BWW Review: Terribly Funny DAMAGED FURNITURE Extends Through the Summer
Damaged Furniture/by Howard Skora/directed by Jim Fall/Whitefire Theatre/Saturdays at 8 pm only, through end of August
If you are Brooklyn born, Howard Skora's latest play Damaged Furniture will be an instant reminder of what it was like growing up in a loud Brooklyn family. Constantly at odds with one another and In Your Face - father and son; mother and son; aunt and nephew; sister and brother - whatever the relationship, it doesn't matter. You're street smart, so you object, shout and yell. Based partly on his own life, Damaged Furniture is about Skora's dad running a family furniture company ... and how he forbad his son to become an actor. Skora's first critically acclaimed hit Miserable with an Ocean View was about his mother, who was ill, couldn't speak, but still dominated his life. When all is said and done, it's funny stuff even if you aren't from Brooklyn, because regardless of nationality -whether Italian or Jewish, we have all encountered parental, sibling and extended family interference. It's just a helluva lot noisier around Brooklynites.
Phil (Robert Mangiardi) is Doug's (Alex Skuby) father. He is an alcoholic and fiercely opposed to Doug's silly acting career in LA. Doug returns to Brooklyn for his Uncle Max's funeral - he is told, furniture fell on him and killed him - but we soon find out that he died of a heart attack due to obscene sexual behavior that involved his Versace recliner. I will not give more of this away, as it's irreverent humor that must be appreciated live, in person. While home, Doug is first abused verbally by his Aunt Laurie (Mo Collins) and finds out that his father had a rare cancer of the eye and had to have it removed. Doug's mother Irene (Peggy Maltby Etra) attacks Doug for ignoring his father's condition and then begs him to stay as his father's cancer has spread, and he is about to die. Doug's sister Gina (Jessica Pohly), a therapist, is antagonistic toward Doug for leaving the nest, and control freak that she is, tries to manipulate his every thought and action.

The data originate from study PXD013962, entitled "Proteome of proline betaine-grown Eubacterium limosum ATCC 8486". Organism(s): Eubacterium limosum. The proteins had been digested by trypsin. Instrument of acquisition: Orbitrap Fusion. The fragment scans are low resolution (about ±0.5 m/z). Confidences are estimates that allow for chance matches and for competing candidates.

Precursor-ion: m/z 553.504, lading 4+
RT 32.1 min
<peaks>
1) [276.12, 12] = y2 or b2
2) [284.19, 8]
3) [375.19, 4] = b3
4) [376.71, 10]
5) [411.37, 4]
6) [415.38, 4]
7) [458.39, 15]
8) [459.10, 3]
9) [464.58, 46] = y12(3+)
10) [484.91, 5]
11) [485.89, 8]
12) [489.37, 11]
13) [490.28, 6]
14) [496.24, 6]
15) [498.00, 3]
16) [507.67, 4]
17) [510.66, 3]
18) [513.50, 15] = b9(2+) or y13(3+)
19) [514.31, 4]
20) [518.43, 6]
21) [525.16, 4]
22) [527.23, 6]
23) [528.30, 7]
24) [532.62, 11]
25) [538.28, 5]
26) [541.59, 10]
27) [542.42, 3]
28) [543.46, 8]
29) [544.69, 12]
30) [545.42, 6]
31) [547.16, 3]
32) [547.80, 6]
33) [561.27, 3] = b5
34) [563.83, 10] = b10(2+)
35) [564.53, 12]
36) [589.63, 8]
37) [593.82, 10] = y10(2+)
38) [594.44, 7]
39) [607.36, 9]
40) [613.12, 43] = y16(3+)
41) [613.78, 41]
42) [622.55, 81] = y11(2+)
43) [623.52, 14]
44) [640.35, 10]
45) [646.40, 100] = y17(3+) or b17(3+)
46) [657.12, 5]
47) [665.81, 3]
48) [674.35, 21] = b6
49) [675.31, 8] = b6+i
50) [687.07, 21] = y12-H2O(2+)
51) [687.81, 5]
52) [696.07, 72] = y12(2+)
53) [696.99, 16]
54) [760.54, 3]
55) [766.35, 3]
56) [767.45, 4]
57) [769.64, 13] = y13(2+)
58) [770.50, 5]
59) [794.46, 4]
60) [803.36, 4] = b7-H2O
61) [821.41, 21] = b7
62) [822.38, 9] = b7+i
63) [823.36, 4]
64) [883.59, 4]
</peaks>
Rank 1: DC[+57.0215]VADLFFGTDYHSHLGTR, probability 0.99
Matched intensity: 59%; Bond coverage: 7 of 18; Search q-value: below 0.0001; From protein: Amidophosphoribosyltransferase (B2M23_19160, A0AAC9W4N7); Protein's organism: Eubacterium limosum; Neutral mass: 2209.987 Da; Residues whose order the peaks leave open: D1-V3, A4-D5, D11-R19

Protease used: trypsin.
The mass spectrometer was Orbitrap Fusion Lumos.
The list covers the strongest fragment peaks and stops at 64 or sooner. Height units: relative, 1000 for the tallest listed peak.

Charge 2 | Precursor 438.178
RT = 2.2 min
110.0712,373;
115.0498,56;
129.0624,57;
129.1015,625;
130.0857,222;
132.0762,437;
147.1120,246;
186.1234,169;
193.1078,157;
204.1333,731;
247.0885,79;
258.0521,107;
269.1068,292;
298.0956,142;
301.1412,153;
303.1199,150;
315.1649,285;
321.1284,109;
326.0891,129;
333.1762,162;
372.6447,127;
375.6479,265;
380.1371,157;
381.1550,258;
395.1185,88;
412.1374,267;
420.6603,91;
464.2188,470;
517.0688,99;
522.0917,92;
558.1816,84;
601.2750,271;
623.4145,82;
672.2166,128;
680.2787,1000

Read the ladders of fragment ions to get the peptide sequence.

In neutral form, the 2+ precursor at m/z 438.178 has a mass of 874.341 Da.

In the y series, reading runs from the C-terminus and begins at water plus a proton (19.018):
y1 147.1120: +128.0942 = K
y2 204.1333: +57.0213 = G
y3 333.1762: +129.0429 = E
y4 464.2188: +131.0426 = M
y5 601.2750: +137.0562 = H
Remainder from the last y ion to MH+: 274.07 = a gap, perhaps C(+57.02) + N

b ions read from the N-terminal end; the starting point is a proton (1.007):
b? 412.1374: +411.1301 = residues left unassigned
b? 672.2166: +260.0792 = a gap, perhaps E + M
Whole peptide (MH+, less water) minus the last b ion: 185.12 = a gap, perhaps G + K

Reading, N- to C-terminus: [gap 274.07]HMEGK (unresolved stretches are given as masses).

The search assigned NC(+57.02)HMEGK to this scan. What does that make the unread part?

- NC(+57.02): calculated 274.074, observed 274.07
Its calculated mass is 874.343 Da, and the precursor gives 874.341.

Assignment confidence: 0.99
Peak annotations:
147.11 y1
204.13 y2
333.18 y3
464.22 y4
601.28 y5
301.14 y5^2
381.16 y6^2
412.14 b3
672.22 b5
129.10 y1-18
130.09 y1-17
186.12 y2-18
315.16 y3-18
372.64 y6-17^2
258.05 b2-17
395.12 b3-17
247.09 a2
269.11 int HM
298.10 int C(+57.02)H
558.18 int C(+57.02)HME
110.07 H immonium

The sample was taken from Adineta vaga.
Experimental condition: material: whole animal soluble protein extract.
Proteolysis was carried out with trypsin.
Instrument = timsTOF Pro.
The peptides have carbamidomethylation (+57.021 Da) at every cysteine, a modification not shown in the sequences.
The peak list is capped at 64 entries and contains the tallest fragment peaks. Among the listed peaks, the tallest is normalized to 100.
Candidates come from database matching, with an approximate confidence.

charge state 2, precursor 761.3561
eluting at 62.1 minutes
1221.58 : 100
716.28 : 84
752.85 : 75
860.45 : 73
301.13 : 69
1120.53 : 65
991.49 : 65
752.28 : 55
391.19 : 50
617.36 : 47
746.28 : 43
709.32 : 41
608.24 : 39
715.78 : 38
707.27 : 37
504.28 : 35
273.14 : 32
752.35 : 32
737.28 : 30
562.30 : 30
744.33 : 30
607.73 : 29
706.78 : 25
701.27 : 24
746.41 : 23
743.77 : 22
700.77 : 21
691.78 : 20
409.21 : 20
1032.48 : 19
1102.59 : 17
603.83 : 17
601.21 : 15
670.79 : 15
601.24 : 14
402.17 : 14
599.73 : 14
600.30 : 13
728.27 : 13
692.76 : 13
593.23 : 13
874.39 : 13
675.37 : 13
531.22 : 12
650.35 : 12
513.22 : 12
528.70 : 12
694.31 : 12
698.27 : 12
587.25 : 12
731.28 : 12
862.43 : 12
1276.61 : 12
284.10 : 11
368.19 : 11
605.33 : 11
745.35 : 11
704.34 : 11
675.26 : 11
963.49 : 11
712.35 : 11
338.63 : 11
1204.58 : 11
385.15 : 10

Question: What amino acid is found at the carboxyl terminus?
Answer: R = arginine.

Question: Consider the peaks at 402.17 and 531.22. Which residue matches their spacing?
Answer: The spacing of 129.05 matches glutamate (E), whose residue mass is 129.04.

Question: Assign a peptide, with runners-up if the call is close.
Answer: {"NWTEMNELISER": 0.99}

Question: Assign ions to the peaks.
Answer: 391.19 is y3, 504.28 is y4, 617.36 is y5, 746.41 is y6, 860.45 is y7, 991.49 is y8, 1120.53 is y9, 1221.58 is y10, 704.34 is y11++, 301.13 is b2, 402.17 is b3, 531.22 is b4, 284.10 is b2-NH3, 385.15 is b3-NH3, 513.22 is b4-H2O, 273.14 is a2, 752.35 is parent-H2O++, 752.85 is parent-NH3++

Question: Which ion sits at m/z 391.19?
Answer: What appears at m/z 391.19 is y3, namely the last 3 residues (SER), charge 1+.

The crux of the storyline is Doug's confrontation with his dad, as he tries to make him admit that he is an alcoholic and that he intentionally sliced Doug's pinky finger when he was a kid. What makes the play a big success is its blatant, over.the.top, outrageous comedy that will not quit. Skora has based the play on his father but admits in a program note that most of what we see is fiction. He claims his own father was kind and quiet; hardly the case with Phil, who drives Doug to the limit. Especially hysterical is Phil's reaction as he admits that he is proud when Doug retaliates, following his orders. Now he can drink with his son; he has found his inner peace. We are reminded through Skora's fluid dialogue between all of the family members just how important this inner sense of self really is. If we stay in our parents' lives and go a step further and work for them, we tend to settle, letting them imprison us, never allowing us the chance to fulfill our dreams. If we do venture out, they make us feel guilty. So there's a giant price to pay in balancing one's priorities.
The acting from the five member ensemble is nothing short of brilliant under Jim Fall's slick and insightful direction. Skuby plays Doug with a caring sense of loyalty and great insecurity, winning our hearts. Collins is a standout as Laurie. Her second act monologue with the recliner is an emotional and comedic knockout. Also dominating the scene is Mangiardi as Phil. He adds so much color to the portrait of a father who is impossible to live with. Etra is delightful as Irene, especially in her frustration with her children. Pohly makes sparks fly every time she enters the scene. To me her delivery and interpretation scream Jewish, but no special nationality is intended here. The family could be Italian or Jewish or any other nationality residing in Brooklyn.
Dusti Cunningham's set design is simple but very functional, and background projections by video designer Brian Levin add wonderful texture. The presence of that old, monstrous Brooklyn furniture company looms large.
Don't miss Damaged Furniture! It is terrific Saturday night entertainment. Have a drink or two, relax, laugh your socks off , but... it's your night out, so leave the kiddies at home. This material is not intended for underage minds.
(photo credit: Jim Fall)